“Summer breeze makes me feel fine, blowing through the jasmine in my mind.” The hook of the Seals & Croft song came to mind as I was prepping to write this post. I’m not exactly why it popped up, I started sining along and felt at ease after a day of minor annoyances and pure exhaustion. I grew up listening to this tune and even then felt a strong connection to. As I hummed the chorus, I paused to read the lyrics. Everyone knows the chorus, but I don’t recall ever getting passed that part.
And then I came to this line and it all made sense:
“And I come home from a hard day’s work, and you’re waiting there, not a care in the world. See the smile a-waitin’ in the kitchen, food cookin’ and the plates for two.
What would the odds be? Really? I’m starting to think I have this spiritual claravoyence. There was no reason for that song to have interrupted my thoughts while editing these pictures (and that process was abruptly halted by a yell for dinner and a subsequent phone call). But the picture in the verse depicts exactly what this Peruvian causa invoked today. On the cusp summer with heat waves, picnics, boat rides, sand angels and breezy music, fresh foods that parallel the temperatures and blasé moods are on the default repertoire. Even night in the comfort of your home should offer simplicity and open space to enjoy the textures and scenes.
In my continued exploration of Peruvian cuisine with Sargento, I thought it was a great time to visit the classics plates of the culture. There are seasonal invitations to cook dishes that sustain the season’s spirit. This causa, a cold potato salad ubiquitous throughout the country and in any American-based Peruvian restaurant, is a deconstructed mire poix of some American faves seen at graduation parties, baby showers, etc… There’s the mashed potato, the filling, usually a tuna salad variety, though salmon, chicken and other proteins interchangeable and the myriad of pretty garnishings, most notably boiled eggs.
After eating at Las Canteras in DC a few weeks and seeing the chef’s interpretation of the appetizer, I was inspired to finally dig deep into my unknown creative space and tackle it. I honestly wasn’t too excited about the concept. There was nothing spectacular about a stacked potato salad. The pictures all over the Web say something different. From elaborate fillings and stacking options to super vibrant garnish ingredients and fancy platings styles, the diversity of the dish is enough to at least try it.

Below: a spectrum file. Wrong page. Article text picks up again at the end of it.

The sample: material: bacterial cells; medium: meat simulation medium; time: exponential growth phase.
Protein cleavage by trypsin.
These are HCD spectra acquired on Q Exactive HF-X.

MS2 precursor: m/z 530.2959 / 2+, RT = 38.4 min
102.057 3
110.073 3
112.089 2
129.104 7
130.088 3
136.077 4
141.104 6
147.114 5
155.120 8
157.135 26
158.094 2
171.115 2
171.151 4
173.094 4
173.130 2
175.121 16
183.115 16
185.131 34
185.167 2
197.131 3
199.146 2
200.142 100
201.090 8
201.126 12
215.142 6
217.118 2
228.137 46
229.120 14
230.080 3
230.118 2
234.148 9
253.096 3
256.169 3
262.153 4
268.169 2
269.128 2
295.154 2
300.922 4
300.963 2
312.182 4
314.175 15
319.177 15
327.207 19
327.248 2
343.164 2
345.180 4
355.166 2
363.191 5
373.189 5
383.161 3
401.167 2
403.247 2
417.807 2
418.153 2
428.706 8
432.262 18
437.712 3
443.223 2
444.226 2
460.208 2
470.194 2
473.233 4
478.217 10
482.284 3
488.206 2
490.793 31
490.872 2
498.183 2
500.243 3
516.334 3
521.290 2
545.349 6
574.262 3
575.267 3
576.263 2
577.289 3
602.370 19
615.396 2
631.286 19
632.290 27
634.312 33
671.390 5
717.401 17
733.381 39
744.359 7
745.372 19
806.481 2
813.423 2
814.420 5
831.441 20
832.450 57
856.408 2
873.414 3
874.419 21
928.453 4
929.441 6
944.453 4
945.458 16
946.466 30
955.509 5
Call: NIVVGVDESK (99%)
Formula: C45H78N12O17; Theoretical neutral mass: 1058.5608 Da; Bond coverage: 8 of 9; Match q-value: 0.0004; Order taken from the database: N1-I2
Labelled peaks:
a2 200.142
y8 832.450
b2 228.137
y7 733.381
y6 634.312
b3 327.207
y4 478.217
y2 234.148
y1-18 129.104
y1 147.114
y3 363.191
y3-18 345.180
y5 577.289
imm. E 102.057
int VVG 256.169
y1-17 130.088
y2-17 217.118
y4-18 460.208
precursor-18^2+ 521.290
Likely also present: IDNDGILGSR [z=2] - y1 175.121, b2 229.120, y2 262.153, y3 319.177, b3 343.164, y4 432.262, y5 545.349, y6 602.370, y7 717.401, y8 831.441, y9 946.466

I spent a large part of my afternoon debating on the filling. I didn’t want to go the typical tuna route but I wouldn’t have eaten any shellfish concoctions. I briefly considered braised oxtail but the thought of eating that cold was a major turn off. So, tuna it was.
I read over 10 recipes and turned to a modified version of our familie’s famed tuna salad, something we love keeping fresh by the bucket full.
I also played around with the potato mash. Since we’ve all learned by know that aji amarillo is the golden child of Peruvian cuisine, I thought it was only appropriate to spice up the white potatoes. Minced garlic and some olive oil and the mash was silky smooth with a fantastic bite and summery color. I even considered throwing some Sargento cheese into the mix but I wanted to keep this version as pure as possible. At least for my 1st attempt. I’m thinking an extra sharp cheddar would give me more silky smooth appeal. Most causas are topped off with an additional layer of the mash but in keeping with my low-carb diet, I went the simple route and kept the top at my tuna mixture. And I had more fun playing with smaller portion in different shapes.
Joy. Pure awesome summer joy. Nothing about it was complicated. It was simplistically speaking, good. Tasty and attractive.
Diving into a similar yet completely differently rooted cuisine is one of my favorite elements of my work. I know the ingredients, but the combination and marrying of them to create beautiful and tasty dishes is a reason to keep exploring.
On a summer’s night, I’ll be that woman anticipating his presence after a long day at the grind, with an infectious smile on my face, and a table for two with a festive dinner for us to relish in.
PERUVIAN CAUSA de TUNA
- 3 medium white or yellow potatoes
- 3 cloves garlic, minced
- 1 Tbsp. olive oil
- 2 Tbsp. aji amarillo paste, divided
- salt to taste
Peel, wash and bring potatoes to boil. Remove from heat. In large mixing bowl mash potatoes until completely smooth. Add all ingredients and only 2 tsp. of aji paste and combine well. Chill while making filling.
For tuna filling:
- 12 oz. canned tuna, drained
- 3 Tbsp. mayonnaise
- 1 tsp. fresh lemon juice
- 2 tsp. capers, rinsed
- salt and pepper
Combine all ingredients in mixing bowl. Chill for 30 minutes.
Fill 3-4" round mold with mashed potato. Top and even with tuna mixture. Top again with equal amount of mashed potato. Carefully remove from mold. Drizzle with remaining aji amarillo paste. Garnish with parsley, black olives, or hard boiled egg. Potato shoe strings are also a nice option as are slices of avocado.
* Chef's notes: Shape potato into desired size or form. Top with desired filling and garnish from there. Skewering olives, cheese and red peppers would be a nice option as well. Sr